Father revisits the theme of St. John the Baptist preparing the way for the coming of Christ by calling the world to repentance.
He then speaks of the old vs. new covenants, and asks the question: In light of the Vatican's recent document (The Gifts and Calling of God are Irrevocable) calling for the abandonment of any missionary outreach to our Jewish brothers, does that mean the infallible teaching on salvation through Jesus Christ alone has also been abandoned by the Catholic Church?
Puer natus est nobis et filius datus est nobis...
“For, this day, is born to you a Savior, who is Christ the Lord, in the city of David. And this shall be a sign unto you. You shall find the infant wrapped in swaddling clothes, and laid in a manger. And suddenly there was with the angel a multitude of the heavenly army, praising God, and saying: Glory to God in the highest; and on earth peace to men of good will.”
Luke, Chapter 2: 11-14 will once again be splashed all over Christmas cards this year but I’ll wager that one of the few places the passage will be rendered accurately is right here in The Remnant. Playing fast and loose with biblical passages is nothing new, of course, but this one is the granddaddy of them all. “Peace on earth good will to men”—the mangled, Protestantized version of it positively trips off the tongue, whereas “and on earth peace to men of good will” seems convoluted and wrong to modern lips and ears alike—and in more ways than one.
Two years before his death, Wolfgang Amadeus Mozart composed the. It was his contribution to the annual Christmas concert for widows of Viennese musicians, and it was destined to become so well loved that it would still be performed in the world’s great concert halls at Christmastime centuries later. At its premiere, Mozart surprised Vienna by taking to the stage unannounced beforehand and playing the viola part himself.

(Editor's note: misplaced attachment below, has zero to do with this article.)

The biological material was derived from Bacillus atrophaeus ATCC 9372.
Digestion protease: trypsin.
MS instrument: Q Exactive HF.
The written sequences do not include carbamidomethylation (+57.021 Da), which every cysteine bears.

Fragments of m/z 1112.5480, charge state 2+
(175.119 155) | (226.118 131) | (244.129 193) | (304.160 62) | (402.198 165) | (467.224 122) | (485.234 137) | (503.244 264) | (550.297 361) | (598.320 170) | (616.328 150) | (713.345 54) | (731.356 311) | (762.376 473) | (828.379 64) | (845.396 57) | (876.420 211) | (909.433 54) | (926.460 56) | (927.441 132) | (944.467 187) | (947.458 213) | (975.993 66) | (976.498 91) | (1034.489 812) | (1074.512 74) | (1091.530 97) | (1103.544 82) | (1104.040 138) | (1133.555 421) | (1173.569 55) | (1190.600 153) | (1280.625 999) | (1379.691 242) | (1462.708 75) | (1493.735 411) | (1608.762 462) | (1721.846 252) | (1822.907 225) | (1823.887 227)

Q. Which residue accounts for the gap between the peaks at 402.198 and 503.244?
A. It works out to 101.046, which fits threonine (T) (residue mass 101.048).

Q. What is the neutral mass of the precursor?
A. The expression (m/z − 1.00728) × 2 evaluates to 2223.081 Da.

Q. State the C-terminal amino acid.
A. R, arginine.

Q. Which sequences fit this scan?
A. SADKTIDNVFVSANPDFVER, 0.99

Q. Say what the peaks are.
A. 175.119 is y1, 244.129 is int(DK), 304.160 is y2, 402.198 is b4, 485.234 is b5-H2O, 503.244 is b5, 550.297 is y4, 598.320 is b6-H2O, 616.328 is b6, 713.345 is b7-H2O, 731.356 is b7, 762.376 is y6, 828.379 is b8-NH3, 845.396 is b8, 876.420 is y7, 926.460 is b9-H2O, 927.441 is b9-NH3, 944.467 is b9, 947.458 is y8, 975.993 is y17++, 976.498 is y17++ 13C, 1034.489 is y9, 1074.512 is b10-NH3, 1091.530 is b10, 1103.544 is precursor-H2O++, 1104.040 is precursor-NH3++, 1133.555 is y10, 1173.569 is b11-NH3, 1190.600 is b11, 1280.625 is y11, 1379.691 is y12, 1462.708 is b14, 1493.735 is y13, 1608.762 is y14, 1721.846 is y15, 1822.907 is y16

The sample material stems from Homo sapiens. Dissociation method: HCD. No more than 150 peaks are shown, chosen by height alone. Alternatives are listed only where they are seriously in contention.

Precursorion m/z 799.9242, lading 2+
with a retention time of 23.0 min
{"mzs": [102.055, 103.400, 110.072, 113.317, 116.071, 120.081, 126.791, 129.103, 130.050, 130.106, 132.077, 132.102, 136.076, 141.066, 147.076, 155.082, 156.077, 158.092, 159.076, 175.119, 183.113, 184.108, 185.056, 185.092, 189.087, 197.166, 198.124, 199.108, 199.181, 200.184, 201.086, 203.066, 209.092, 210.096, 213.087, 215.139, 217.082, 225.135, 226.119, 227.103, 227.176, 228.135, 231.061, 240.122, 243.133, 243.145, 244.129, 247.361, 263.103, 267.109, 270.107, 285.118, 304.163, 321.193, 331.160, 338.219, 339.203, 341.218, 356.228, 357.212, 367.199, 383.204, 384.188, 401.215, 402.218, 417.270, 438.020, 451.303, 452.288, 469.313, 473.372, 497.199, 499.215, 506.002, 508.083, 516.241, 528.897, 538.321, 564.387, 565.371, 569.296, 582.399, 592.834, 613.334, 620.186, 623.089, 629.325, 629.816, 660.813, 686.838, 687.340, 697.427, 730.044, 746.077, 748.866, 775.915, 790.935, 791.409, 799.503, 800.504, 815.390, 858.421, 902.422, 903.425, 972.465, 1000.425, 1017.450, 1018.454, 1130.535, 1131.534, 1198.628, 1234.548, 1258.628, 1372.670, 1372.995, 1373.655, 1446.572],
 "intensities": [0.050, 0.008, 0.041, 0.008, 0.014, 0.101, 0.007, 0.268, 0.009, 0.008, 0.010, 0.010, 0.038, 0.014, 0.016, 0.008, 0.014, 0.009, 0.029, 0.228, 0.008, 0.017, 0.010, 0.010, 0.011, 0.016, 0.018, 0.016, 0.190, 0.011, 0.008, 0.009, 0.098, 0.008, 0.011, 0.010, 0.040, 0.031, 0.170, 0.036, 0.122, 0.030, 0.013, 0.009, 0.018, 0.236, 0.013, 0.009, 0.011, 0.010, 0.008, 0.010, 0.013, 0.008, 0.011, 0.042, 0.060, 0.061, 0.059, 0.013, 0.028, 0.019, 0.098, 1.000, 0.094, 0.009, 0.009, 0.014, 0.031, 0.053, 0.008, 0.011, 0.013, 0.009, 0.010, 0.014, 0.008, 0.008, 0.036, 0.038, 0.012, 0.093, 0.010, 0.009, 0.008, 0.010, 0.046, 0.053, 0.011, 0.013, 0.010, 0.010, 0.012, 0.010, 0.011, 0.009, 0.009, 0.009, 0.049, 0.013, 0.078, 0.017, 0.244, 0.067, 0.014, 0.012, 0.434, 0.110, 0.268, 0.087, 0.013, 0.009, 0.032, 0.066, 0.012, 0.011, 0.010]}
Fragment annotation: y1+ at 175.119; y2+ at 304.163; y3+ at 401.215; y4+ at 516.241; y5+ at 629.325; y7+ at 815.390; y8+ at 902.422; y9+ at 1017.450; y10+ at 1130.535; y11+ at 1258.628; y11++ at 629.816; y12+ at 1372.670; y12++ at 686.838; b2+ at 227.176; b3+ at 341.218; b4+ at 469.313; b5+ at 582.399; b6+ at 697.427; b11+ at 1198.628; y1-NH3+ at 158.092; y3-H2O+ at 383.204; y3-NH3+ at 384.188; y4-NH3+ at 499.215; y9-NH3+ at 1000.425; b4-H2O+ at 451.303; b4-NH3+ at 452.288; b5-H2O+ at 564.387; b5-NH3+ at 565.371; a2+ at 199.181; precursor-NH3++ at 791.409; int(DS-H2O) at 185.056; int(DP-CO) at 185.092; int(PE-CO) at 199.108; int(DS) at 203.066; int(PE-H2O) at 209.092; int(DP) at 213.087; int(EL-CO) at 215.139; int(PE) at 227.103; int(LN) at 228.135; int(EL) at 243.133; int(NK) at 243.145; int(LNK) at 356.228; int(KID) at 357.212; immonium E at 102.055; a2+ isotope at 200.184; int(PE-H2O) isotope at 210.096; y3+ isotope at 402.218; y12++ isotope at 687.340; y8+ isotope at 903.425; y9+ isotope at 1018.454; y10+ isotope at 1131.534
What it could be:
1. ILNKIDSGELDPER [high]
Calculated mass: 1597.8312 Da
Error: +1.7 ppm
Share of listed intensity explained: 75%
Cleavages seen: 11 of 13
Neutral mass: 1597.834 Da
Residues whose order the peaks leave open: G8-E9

The date was December 22, 1789. Yes, 1789—the year the French Revolution sent waves of horror across Europe, including in Imperial Vienna. Yet the maestro managed to insulate himself from the din of bloody revolution and compose a piece of music so sublime it would capture the sweet essence of the old world and stand in stark contrast to a new one in violent making.
Then as now the holy Feast made it possible for weary men to make believe the world hadn’t gone mad after all. Like that Quintet of 1789, Christmas still has the power to put revolutions on hold.
The Mike 'n' Chris Show covers the Vatican's statement against sharing Jesus with the Jews, Francis's plans for de facto Catholic divorce, the Immaculate Conception laser scandal at St. Peter's and the Remnant's appeal to Pope Francis to change course or resign.
Thought of the Day: All practicing Roman Catholic soldiers in WWII were "traditional Catholics" who attended the Latin Mass exclusively. So what happened?
One of the distressing complaints so often heard from those who attend the Novus Ordo Liturgy is: “I didn’t get anything out of that Mass.” Such persons should be reminded that Catholics traditionally did not come to Mass to be entertained; rather then, as now, the main focus for attending Mass is to worship Almighty God.
The God-centered Traditional Latin Mass offers a remedy to those wayward souls in the form of the “Commemoration of the Living.” For those who attend the Mass of the Ages, the Commemoration of the Living, at the beginning of the Canon of the Mass, makes it abundantly clear what we hope “to get” out of the Holy Sacrifice of the Mass.
The term neo-Catholicism actually has a meaning, even if that precise meaning is frequently ignored. Generally, the term refers to Catholics that take their faith seriously, but generally don’t have a problem with the Church of the last 50 years, even embracing changes that have proven themselves disastrous.